Hurricane Michael is now a strong Category 4 storm with maximum sustained winds of 150 mph.  The storm is now less than 40 miles away from land.

UPDATE @ 8:16 a.m.:

Hurricane Michael continues to strengthen as it approaches the Florida Panhandle.  Michael now has maximum sustained winds of 145 mph.

UPDATE @ 7:04 a.m.: If Hurricane Michael makes landfall as a Category 4, it will be the first of its strength to do so in the Panhandle or Big Bend area of Florida since records began.

UPDATE @ 6:00 a.m (Oct. 10): Hurricane Michael has strengthened to an 'extremely dangerous' Category 4 storm, according to the National Hurricane Center.

Information collected from Hurricane Hunters and the Air Force Reserve aircrafts showed winds had picked up to 140 mph sustained, with some gusts measuring even higher.

Michael is still on track to move north/northeast today, eventually making landfall in the Florida Panhandle or Big Bend area. It will bring life threatening storm surge, hurricane force winds and flash flooding to the coast.

Michael will weaken over land as it bring heavy rain to states like Georgia, the Carolinas and possibly Virginia before heading back out into the Atlantic.

UPDATE @ 11:30 p.m.: Hurricane Michael most likely will make landfall about 8 a.m. Wednesday and could be a Category 4 storm by the time that happens, according to the National Hurricane Center.

Late Tuesday night, maximum sustained winds were 125 mph. The storm was continuing to move north at 12 mph. The eye was about 200 miles south-southwest of Panama City, Florida.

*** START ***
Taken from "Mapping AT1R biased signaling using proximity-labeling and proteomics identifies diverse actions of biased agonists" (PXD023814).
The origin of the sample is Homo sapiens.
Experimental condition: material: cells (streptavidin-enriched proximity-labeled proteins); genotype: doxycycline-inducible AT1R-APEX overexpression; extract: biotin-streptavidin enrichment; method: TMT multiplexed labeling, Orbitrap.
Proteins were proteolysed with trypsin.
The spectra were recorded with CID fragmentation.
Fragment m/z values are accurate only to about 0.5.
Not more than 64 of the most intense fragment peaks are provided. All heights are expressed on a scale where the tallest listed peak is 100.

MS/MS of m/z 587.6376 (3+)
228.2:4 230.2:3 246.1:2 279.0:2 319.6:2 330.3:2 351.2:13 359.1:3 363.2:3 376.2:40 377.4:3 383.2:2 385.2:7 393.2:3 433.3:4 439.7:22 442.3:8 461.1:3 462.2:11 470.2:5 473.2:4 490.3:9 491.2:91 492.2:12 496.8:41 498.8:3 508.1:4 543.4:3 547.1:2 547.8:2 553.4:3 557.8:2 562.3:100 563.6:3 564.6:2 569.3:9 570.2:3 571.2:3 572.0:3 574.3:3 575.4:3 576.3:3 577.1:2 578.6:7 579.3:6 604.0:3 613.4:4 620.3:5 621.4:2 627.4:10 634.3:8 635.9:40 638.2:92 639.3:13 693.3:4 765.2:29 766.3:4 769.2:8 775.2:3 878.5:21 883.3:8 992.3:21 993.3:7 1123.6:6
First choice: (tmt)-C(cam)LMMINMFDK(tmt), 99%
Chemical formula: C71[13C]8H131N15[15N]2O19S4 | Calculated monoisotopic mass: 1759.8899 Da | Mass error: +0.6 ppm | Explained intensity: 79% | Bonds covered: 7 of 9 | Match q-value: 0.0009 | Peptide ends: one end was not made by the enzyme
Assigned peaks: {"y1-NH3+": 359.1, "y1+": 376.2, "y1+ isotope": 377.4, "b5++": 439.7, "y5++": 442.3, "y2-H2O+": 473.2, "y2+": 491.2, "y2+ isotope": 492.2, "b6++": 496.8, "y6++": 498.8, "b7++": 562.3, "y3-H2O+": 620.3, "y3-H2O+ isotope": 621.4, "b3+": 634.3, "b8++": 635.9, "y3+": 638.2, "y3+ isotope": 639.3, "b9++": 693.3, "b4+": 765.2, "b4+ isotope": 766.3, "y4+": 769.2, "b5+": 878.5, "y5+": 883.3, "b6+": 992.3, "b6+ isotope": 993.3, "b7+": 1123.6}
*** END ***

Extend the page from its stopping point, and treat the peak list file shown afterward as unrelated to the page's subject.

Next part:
Life-threatening storm surge is likely along portions of the coasts of the Florida Panhandle, Big Bend and Nature Coast, where a storm surge warning is in effect.

“Everyone in the hurricane warning area along the Florida Gulf Coast should prepare for life-threatening major hurricane winds associated with the core of Michael,” center forecasters said.

Hurricane force winds also will extend well inland across portions of the panhandle, southern Georgia and southeast Alabama as the hurricane moves inland.

UPDATE @ 5:05 p.m.

Hurricane Michael has been upgraded to a Category 3 storm with sustained winds of 120 mph.

UPDATE @ 11:15 a.m.

Hurricane Michael continues to strengthen, and Storm Surge and Hurricane Warnings are in effect for portions of the Florida Gulf Coast. Maximum sustained winds have been measured at 110 mph and Michael remains a Category 2 storm.

UPDATE @ 8:08 a.m. (Oct. 9): 

Hurricane Michael is now a Category 2 storm with sustained winds at 100 mph, according to the National Hurricane Center. The eye of the storm is becoming defined again, which is a sign of strengthening.

Tropical force winds extend 195 miles from the storm’s center.

HURRICANE MICHAEL: Wright-Patterson to house aircraft fleeing Florida ahead of storm

UPDATE @ 6:28 a.m.: 

Hurricane Michael remains a Category 1 storm with 90 mph sustained winds. The storm will pull into the eastern Gulf of Mexico throughout the day.